Dr. Reed, an anesthesiologist and mother of six children, underwent a hysterectomy for fibroids in 2013. Her surgeon removed her uterus using a morcellator, a medical device that works like a handheld blender to slice up tissues inside the body.
At the time, Dr. Reed did not know she had uterine cancer. It was not until 8 days later when she was diagnosed with leiomyosarcoma that she realized the morcellator was responsible for dramatically worsening her cancer.
Fibroids are a common reason why women undergo a hysterectomy. They cause pain and bleeding — the same symptoms as uterine cancer, and there is no easy way to tell the difference.
The problem with morcellators is the risk of leaving little bits of tissue behind. If the tissue is actually cancer, the morcellator will “seed” tumors all over the woman’s pelvis, significantly worsening her chances of survival.
The year of Dr. Reed’s surgery, morcellators were used in nearly 15% of hysterectomies, or about 65,000 women per year. Their use dropped to 3% of hysterectomies by 2015.
Dr. Reed and her husband, Dr. Hooman Noorchashm, spent her final years crusading to ban morcellators. They wrote thousands of letters, articles, contacted manufacturers and the FDA, and collected the names of hundreds of other victims.
Soon after Wall Street Journal picked up her story, the FDA warned that morcellators should not be used in the “vast majority” of hysterectomies. An estimated 1 in 350 women with fibroids also has cancer, and roughly 1 in 500 has highly-aggressive leiomyosarcoma.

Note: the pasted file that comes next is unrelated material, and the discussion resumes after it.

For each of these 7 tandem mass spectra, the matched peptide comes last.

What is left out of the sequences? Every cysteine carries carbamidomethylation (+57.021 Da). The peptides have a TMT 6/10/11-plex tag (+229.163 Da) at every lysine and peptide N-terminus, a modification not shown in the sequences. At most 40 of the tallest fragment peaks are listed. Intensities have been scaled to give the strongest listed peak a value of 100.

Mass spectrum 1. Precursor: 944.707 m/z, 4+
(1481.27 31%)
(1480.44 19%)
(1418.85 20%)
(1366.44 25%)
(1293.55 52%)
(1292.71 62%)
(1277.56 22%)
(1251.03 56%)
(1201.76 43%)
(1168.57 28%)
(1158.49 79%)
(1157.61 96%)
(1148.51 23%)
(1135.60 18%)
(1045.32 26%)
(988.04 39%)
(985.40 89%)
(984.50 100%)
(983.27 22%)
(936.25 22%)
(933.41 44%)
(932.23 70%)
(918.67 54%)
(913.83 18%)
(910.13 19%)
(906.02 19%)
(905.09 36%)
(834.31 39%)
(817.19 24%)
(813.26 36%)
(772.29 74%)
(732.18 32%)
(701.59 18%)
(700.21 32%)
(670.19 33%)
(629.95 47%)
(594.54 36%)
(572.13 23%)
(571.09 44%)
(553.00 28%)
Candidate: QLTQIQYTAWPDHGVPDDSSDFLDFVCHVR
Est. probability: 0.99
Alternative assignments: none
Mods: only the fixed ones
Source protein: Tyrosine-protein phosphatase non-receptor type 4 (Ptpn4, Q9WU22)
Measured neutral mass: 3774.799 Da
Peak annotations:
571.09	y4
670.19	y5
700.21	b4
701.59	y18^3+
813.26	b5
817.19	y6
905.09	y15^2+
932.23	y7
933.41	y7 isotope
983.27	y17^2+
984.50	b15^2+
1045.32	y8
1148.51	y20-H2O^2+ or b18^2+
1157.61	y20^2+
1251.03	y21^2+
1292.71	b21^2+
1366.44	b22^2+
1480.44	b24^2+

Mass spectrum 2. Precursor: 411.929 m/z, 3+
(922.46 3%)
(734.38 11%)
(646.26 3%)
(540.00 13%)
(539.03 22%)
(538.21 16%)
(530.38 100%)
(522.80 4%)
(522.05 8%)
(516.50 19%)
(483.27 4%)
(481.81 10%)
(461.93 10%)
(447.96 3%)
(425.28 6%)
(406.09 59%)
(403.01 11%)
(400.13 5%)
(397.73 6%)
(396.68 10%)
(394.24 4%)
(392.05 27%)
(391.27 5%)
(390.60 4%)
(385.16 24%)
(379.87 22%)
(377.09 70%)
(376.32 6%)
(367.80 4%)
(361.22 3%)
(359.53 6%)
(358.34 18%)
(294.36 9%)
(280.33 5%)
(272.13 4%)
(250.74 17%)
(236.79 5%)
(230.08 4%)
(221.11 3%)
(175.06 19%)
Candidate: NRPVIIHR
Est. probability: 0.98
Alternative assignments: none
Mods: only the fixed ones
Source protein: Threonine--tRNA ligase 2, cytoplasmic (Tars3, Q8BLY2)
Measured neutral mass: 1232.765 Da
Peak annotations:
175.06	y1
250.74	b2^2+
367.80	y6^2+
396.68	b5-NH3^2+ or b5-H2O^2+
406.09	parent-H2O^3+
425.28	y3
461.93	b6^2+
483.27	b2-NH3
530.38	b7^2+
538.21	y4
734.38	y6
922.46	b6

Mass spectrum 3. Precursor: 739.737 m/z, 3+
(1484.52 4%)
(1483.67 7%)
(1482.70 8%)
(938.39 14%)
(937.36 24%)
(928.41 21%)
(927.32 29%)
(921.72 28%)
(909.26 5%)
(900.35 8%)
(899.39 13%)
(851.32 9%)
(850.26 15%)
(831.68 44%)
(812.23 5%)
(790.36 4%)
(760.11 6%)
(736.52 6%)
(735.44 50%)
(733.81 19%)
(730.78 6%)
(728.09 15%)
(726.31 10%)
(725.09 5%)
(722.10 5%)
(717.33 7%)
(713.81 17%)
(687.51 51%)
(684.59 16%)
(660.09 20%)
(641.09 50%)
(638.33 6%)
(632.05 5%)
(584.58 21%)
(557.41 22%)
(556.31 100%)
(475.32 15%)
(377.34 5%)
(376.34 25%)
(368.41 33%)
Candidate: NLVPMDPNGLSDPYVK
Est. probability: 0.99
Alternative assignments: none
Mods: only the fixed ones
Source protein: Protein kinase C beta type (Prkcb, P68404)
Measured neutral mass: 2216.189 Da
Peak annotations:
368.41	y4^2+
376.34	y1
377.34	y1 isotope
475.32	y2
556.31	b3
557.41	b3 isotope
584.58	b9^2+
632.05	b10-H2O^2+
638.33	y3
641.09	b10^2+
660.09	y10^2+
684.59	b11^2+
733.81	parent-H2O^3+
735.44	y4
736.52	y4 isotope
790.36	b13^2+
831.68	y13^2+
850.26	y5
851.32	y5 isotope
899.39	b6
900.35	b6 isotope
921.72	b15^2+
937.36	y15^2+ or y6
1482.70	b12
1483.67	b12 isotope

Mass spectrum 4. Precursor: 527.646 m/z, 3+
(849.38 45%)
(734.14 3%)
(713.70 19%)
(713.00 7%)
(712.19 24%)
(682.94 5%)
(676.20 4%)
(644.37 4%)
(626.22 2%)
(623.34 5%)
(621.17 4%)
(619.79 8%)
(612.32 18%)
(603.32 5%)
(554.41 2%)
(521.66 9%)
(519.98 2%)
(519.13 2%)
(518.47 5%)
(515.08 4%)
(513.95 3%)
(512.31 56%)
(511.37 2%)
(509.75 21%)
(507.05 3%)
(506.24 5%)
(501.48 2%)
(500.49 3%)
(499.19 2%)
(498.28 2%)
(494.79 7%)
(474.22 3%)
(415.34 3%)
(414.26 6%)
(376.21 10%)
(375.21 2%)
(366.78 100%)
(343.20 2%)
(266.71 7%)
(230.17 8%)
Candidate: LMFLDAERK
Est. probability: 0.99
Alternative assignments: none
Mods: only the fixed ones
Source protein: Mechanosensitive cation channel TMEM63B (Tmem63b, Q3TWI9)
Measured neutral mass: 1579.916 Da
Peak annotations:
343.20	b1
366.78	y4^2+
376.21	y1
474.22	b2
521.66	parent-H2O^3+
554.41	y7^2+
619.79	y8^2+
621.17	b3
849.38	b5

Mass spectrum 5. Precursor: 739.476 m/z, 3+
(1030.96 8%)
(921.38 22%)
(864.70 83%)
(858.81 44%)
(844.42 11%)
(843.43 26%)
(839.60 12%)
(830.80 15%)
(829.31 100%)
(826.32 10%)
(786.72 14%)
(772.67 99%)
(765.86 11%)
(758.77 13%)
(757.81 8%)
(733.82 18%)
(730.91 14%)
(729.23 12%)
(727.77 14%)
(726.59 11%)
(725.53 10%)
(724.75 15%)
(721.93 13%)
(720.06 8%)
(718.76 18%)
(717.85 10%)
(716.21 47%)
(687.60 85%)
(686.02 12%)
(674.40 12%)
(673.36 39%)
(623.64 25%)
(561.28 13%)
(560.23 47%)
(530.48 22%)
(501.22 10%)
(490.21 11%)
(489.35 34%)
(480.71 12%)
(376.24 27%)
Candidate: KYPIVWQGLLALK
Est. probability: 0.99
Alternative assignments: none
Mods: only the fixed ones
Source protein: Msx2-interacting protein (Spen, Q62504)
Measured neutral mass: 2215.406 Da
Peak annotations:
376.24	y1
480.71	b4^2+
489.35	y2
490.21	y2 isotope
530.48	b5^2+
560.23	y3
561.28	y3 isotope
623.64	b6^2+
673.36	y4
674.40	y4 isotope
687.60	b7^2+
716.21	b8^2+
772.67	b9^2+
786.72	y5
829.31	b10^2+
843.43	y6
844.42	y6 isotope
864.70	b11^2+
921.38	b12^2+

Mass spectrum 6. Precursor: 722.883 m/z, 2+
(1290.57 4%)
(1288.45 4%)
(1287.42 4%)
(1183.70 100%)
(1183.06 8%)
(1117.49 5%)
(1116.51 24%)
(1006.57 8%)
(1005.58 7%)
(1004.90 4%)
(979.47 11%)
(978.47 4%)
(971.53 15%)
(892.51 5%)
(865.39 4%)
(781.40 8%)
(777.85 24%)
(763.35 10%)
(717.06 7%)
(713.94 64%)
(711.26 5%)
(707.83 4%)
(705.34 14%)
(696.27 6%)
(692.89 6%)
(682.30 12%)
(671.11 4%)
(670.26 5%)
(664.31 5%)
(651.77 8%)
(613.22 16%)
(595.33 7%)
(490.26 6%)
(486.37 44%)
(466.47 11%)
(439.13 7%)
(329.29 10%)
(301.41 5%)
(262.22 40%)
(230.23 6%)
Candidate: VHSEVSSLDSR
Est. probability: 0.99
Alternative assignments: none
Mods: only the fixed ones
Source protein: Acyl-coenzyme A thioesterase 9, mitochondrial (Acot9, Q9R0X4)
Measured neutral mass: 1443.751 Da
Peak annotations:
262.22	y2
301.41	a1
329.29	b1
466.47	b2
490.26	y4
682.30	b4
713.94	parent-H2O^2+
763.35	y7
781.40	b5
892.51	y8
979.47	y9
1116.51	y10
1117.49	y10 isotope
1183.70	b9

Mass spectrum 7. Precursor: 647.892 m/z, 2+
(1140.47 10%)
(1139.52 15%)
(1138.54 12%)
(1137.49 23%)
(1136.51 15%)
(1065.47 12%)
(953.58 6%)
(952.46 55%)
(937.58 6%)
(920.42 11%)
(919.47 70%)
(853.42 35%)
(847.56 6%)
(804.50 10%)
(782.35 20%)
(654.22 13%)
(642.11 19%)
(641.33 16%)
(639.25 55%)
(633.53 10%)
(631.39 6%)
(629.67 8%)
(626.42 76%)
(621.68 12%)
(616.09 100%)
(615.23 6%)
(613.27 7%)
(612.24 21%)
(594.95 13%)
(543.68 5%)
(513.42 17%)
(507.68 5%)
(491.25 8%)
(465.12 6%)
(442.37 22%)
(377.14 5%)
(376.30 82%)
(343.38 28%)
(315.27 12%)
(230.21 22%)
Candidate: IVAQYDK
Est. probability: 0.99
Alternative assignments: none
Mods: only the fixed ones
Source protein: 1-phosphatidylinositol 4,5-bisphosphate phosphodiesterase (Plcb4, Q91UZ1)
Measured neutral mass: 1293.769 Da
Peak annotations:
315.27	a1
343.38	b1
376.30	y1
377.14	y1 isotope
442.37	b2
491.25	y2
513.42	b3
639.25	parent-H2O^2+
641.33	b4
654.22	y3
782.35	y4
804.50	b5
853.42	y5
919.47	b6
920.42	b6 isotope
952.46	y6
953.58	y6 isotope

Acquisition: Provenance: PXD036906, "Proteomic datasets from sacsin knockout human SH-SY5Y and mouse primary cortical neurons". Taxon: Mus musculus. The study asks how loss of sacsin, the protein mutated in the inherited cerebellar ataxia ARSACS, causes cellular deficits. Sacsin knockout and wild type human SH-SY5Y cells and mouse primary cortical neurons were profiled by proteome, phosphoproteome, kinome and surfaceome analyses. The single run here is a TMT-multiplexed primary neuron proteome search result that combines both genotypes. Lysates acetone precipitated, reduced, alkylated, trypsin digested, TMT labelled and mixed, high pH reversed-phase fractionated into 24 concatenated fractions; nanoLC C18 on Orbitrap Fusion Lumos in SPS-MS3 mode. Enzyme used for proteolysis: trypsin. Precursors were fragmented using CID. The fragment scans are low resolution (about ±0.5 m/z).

The FDA never banned or recalled morcellators, but most were pulled off the market after the FDA warning in 2014 by the biggest manufacturer, Ethicon. Over the next two years, Ethicon paid settlements of $100,000 to $1,000,000 each to roughly 100 victims with cancer.
The saga will go down in history as a major regulatory failure that could have been avoided with stricter approval requirements.
Experts have known about the cancer risk of morcellators for decades, which is why tissue containment bags were always used with hand-cranked morcellators. Power morcellators were approved in the 1990s, but the FDA did not approve the first tissue containment bags until April 2016.
Dr. Amy Reed was born on March 22, 1973 in Bristol, Pennsylvania. She graduated from the University of Pennsylvania with a Ph.D. in immunology and a medical degree specializing in anesthesia and critical-care. She treated victims of the Boston Marathon bombing in 2013, as well as the bomber.
She died on Wednesday May 24, 2017 at her home surrounded by her loving children, family and friends.
Source: Amy Reed, Doctor Who Fought a Risky Medical Procedure, Dies at 44